Online college has a number of benefits and appeals especially to students whose hectic schedules make traveling to a campus several times a week difficult. Online students enjoy the comfort of attending class from their home offices and a little more scheduling flexibility when it comes to studying and completing assignments. However, distance learning also comes with the need to motivate yourself to get schoolwork done and “attend” class, without the presence of a professor and classmates to ensure you stick to timetables and guidelines. Staying on top of your schoolwork can be difficult, but motivating yourself can be made a little easier with a few tricks.
1. Make a schedule you can stick to. Look at your syllabus at the beginning of a course and build yourself a timetable based on schoolwork, your job, your family, and whatever other obligations you have that demand your time. They key is to be realistic: do not stretch yourself too thin or plan your days down to the minute. It’s life – things happen that we don’t plan for and we can’t always be in complete control. Schedule school time based on things you can control. Say, Mondays after work you sit down for an hour and get started on the week’s assignments. Or maybe Tuesdays you skip the gym to spend time with your textbooks. Outline your days realistically, see where you can sacrifice some time, and pencil in your study sessions – but be sure to stick to them. And don’t forget to schedule “off” time. Make a rule like “no work after 9 PM” or designate Sunday as a family day. Having off-hours will help you make the most of the time you DO spend working and will give you time to decompress and recharge your batteries so you can do your best work and avoid exhaustion.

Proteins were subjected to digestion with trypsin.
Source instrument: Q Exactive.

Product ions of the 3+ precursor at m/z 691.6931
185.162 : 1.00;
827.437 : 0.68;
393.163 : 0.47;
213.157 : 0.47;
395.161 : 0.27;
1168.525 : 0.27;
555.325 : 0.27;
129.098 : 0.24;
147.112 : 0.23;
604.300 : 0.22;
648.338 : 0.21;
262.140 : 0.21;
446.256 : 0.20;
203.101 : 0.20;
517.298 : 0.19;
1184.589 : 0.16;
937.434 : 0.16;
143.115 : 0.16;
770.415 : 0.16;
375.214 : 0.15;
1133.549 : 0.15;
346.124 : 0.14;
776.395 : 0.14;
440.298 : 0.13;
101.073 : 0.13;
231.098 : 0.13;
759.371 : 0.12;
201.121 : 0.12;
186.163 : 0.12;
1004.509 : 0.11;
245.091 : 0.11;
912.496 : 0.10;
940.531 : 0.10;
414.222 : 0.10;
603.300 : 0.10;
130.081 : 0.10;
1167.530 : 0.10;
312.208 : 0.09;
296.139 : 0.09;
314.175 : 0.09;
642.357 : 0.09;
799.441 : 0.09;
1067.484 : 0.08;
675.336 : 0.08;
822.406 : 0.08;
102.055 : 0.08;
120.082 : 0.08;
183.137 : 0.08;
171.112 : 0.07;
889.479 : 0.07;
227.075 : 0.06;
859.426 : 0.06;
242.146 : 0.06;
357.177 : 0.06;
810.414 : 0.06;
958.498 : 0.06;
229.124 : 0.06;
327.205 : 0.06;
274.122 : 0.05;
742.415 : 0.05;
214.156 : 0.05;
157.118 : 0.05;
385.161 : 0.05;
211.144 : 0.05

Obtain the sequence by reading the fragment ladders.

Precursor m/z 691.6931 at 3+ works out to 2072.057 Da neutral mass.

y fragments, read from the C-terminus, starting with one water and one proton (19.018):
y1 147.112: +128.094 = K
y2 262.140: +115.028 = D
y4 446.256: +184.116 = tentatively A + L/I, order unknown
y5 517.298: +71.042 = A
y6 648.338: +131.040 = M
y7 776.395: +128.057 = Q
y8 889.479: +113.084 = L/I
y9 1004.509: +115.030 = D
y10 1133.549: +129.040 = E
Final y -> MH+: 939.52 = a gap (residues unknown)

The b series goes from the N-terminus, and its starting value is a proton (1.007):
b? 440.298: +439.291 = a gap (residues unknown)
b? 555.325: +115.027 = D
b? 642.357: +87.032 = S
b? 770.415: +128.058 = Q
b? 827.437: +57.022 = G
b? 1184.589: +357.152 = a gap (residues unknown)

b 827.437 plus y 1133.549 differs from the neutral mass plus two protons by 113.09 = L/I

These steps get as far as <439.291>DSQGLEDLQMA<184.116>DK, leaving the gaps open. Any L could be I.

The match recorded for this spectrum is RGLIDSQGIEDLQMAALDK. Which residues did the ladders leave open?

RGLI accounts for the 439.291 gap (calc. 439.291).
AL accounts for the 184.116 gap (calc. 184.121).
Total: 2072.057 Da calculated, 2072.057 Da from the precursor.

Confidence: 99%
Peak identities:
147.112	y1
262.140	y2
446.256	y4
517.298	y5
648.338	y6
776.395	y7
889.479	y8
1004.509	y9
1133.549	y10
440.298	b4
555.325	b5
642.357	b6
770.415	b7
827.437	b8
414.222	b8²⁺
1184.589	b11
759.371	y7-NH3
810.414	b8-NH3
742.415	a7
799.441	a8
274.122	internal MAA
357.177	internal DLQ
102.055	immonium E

2. Break down your tasks into “bite-size” portions. Create checklists for each big assignment and divide up the work by steps. Say you have to read a book and write an essay on it. Write out a checklist with each task and check each one off one at a time: 1. Read book 2. Create outline 3. Write rough draft 4. Edit 5. Complete draft and submit. This method takes your big, giant task and creates more manageable steps, and checking off each one will give you a sense of accomplishment. Taking apart the pieces of a project keeps you from feeling overwhelmed and helps you find time to do smaller tasks in a much less intimidating way.
3. Keep your eye on the prize – literally. Many of us do well when presented with a physical reminder of what we’re working toward. Find a token that helps keep you going and keep it in your office or wherever you sit down for homework. Maybe you’re studying to be a nurse: keep a stethoscope on your desk, or an image related to nursing as your computer desktop. If you like motivational quotes, write one down on your desk calendar or to do list. Maybe your stint as a day-care center employee inspired you to be a teacher: remind yourself of that inspiration by keeping a drawing or card from one of your students on your desk or hung on the fridge. Find something to remind you of why you decided to go to school and keep it around so you never forget why you started this journey to begin with.
4. Reward yourself on a job done. And give yourself an extra reward on a job well done. You can develop a barter system with yourself for days and assignments that seem to drag: Finish the book you’re reading for class and you get an hour to catch up on the DVR. Get an A on your paper and pick up those shoes you’ve been eyeing. Of course the ultimate goal of your online education is your degree and, eventually, your dream career, but sometimes those goals get lost in the shuffle of day-to-day studying and assignments. Creating smaller, more accessible goals helps with that, and the tangible and immediate reward for a job well done goes a long way.